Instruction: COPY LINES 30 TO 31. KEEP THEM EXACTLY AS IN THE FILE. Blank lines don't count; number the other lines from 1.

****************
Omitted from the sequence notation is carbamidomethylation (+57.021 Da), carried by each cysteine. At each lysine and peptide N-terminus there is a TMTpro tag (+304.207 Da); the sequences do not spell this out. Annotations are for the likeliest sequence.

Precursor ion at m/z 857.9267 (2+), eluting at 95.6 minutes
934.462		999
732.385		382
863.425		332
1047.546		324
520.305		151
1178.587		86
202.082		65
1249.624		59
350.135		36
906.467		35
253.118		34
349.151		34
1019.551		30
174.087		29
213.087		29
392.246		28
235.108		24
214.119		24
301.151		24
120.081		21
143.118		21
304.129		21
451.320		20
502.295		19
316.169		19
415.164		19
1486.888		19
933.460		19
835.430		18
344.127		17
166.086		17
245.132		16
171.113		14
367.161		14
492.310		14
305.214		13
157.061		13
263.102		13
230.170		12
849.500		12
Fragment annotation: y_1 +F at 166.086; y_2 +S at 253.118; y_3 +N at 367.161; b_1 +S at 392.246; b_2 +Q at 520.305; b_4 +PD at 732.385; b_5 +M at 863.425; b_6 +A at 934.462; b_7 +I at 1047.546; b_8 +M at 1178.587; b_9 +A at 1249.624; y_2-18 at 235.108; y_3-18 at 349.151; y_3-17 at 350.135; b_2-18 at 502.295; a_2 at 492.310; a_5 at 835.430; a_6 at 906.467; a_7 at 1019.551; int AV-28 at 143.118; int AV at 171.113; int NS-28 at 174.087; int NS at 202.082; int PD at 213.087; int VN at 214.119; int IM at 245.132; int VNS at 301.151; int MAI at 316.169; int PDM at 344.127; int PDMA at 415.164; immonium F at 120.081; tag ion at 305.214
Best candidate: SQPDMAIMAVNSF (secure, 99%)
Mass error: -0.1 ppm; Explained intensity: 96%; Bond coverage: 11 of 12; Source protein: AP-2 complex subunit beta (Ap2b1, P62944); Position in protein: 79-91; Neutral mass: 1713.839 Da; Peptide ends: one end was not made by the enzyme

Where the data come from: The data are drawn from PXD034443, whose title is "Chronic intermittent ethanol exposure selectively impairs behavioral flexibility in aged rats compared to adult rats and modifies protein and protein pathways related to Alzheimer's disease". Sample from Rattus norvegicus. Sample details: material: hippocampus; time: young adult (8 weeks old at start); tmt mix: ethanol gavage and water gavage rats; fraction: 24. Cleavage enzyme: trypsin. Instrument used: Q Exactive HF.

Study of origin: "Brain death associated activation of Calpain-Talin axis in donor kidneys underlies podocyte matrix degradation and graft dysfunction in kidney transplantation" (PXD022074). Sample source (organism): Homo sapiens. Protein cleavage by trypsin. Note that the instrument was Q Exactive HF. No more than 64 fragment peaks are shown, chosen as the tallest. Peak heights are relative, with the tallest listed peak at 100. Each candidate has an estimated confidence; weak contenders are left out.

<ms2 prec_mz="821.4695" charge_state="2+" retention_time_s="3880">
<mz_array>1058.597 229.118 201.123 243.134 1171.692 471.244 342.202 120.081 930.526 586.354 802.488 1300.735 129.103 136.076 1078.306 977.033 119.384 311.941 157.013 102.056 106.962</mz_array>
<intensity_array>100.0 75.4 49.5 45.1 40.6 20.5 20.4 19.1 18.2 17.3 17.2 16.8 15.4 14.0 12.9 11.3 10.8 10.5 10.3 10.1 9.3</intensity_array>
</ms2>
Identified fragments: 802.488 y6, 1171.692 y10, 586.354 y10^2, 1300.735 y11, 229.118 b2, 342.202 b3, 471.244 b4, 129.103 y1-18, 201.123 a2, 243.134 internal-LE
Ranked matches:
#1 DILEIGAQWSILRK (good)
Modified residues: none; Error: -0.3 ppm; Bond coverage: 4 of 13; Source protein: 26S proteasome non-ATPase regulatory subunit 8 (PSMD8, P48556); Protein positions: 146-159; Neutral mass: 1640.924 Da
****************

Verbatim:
933.460		19
835.430		18